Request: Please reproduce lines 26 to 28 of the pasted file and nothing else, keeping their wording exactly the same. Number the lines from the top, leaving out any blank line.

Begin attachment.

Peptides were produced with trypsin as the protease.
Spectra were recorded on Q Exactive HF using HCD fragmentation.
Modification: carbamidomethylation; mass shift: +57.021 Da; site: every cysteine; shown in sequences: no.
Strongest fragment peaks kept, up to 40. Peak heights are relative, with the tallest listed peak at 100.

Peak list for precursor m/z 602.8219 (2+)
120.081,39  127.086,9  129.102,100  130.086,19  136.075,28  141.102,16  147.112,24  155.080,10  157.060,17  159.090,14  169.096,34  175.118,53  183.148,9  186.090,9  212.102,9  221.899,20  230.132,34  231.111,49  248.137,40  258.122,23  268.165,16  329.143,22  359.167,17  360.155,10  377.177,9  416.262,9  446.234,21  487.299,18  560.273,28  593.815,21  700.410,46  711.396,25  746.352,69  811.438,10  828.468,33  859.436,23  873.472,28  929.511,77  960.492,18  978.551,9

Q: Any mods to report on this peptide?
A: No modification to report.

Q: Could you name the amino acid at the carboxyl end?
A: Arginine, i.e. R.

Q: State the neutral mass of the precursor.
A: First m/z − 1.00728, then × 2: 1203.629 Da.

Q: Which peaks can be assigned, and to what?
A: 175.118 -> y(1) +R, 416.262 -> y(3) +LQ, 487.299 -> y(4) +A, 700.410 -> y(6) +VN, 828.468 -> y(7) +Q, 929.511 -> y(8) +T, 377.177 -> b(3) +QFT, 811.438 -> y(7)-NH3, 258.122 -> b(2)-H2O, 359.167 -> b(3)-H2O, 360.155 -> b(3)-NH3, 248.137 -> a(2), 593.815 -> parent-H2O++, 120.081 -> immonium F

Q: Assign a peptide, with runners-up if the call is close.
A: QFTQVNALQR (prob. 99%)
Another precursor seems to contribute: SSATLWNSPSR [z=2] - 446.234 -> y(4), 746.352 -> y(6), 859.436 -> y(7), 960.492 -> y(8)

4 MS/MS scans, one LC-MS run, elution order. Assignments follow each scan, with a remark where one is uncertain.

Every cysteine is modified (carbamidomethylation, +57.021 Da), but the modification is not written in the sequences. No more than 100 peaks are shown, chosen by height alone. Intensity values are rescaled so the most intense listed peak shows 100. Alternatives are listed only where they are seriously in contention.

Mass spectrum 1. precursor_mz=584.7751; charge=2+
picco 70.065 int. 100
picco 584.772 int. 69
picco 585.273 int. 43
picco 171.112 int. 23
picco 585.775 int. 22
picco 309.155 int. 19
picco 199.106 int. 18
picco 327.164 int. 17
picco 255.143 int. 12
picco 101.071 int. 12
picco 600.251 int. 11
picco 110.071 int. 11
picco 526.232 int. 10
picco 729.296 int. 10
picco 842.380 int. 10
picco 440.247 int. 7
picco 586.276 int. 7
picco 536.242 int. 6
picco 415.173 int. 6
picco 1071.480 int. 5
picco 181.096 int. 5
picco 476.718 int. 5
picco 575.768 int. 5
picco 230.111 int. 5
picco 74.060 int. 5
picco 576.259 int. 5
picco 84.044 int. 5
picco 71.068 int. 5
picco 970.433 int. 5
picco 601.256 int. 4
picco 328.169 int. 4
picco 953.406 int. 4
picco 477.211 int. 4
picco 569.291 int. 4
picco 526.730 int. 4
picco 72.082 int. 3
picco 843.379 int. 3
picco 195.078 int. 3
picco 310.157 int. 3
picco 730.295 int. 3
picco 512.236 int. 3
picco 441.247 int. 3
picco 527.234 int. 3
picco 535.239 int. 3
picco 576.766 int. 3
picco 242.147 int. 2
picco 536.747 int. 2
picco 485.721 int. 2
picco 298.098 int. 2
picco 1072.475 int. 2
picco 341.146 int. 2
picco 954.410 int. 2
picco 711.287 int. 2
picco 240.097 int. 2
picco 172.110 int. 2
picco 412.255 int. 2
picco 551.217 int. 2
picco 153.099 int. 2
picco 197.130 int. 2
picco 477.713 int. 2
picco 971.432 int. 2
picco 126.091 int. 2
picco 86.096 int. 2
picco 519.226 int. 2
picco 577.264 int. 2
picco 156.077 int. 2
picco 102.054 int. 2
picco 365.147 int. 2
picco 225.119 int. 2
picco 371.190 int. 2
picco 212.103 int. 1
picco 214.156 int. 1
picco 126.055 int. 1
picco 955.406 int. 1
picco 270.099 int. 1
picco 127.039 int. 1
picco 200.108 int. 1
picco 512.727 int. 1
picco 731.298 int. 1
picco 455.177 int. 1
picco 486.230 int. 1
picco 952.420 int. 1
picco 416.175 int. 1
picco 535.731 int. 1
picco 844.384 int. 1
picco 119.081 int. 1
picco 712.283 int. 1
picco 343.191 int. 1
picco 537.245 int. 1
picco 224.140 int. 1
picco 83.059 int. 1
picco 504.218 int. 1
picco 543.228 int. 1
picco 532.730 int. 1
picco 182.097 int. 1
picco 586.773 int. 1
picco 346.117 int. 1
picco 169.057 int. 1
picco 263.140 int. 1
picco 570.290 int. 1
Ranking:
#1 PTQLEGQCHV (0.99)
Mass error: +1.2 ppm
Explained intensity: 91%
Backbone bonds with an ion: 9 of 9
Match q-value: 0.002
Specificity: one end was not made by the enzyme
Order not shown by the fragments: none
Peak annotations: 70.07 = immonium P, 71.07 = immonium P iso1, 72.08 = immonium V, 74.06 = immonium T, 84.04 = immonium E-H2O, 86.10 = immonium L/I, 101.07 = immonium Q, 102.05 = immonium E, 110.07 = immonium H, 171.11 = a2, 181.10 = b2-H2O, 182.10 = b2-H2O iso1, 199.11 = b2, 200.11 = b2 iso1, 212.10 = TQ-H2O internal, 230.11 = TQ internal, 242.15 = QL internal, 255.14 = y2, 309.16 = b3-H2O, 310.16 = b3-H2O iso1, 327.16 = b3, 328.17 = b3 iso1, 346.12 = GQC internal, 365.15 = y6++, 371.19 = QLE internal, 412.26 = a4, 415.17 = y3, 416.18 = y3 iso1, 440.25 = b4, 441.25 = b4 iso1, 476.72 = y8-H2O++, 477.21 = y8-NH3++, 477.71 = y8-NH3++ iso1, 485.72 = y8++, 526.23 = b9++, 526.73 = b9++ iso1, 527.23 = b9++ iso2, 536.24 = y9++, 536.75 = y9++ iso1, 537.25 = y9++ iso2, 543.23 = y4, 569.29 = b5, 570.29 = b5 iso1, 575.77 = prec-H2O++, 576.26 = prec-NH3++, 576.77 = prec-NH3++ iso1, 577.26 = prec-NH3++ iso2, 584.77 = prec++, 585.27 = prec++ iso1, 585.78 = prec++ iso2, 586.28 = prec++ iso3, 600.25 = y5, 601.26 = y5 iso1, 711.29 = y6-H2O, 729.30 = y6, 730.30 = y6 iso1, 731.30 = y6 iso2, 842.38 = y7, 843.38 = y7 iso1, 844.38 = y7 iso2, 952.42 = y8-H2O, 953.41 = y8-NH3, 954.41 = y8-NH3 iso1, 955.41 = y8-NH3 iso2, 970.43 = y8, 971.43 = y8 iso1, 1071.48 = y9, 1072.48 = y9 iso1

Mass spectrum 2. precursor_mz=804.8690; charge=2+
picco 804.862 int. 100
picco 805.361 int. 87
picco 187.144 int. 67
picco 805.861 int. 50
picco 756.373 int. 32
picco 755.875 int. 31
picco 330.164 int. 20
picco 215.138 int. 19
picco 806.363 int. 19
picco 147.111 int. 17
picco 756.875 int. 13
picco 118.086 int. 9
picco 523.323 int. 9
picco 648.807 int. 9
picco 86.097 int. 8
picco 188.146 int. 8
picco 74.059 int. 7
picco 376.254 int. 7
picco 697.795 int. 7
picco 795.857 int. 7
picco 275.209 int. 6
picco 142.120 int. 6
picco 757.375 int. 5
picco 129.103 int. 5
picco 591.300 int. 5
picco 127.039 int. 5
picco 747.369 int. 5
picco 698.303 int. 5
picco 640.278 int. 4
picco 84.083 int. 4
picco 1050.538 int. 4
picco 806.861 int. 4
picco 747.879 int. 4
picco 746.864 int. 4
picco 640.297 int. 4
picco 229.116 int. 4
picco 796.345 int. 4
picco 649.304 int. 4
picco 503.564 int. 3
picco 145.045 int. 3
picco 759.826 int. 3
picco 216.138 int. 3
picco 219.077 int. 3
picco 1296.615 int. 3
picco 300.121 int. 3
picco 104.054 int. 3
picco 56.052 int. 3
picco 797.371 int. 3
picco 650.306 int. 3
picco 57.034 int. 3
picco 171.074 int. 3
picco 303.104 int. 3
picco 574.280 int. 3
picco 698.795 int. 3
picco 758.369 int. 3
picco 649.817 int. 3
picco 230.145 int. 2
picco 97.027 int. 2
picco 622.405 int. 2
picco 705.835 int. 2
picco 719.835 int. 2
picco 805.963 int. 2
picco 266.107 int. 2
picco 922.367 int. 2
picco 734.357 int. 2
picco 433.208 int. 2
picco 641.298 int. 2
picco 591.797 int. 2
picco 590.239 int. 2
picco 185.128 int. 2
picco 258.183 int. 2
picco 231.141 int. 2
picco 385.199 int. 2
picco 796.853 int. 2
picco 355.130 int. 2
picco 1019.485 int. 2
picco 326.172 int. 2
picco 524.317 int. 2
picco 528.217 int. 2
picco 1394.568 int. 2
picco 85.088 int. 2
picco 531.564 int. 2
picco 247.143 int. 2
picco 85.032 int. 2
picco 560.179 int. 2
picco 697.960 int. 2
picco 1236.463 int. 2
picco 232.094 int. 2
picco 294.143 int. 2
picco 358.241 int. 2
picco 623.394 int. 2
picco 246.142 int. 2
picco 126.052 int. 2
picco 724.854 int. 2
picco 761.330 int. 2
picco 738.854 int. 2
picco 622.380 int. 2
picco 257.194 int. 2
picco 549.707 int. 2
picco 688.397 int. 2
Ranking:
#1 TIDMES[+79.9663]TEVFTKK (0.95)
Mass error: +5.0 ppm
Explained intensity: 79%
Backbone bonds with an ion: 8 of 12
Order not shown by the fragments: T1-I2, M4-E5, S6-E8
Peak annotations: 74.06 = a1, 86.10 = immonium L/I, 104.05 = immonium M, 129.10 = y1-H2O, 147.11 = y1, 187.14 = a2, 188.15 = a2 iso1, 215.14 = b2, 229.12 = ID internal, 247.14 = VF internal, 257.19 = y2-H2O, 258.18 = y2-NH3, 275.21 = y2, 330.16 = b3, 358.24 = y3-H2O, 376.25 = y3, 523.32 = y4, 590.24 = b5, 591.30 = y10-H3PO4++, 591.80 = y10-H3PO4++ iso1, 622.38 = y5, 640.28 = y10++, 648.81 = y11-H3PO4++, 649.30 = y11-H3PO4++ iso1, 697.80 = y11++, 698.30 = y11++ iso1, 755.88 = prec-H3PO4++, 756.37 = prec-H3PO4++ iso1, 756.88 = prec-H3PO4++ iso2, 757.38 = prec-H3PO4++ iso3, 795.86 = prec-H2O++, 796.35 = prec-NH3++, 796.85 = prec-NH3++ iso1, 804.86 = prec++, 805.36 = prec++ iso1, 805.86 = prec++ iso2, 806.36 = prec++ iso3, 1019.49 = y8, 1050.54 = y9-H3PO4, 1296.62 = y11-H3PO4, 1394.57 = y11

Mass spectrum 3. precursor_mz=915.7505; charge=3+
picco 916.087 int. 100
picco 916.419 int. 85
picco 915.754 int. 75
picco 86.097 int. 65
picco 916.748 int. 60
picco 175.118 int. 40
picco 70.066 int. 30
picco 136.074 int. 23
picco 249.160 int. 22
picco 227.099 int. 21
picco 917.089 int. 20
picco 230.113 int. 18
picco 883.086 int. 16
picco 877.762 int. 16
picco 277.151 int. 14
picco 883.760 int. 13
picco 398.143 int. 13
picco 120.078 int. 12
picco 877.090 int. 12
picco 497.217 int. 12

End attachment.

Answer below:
picco 309.155 int. 19
picco 199.106 int. 18
picco 327.164 int. 17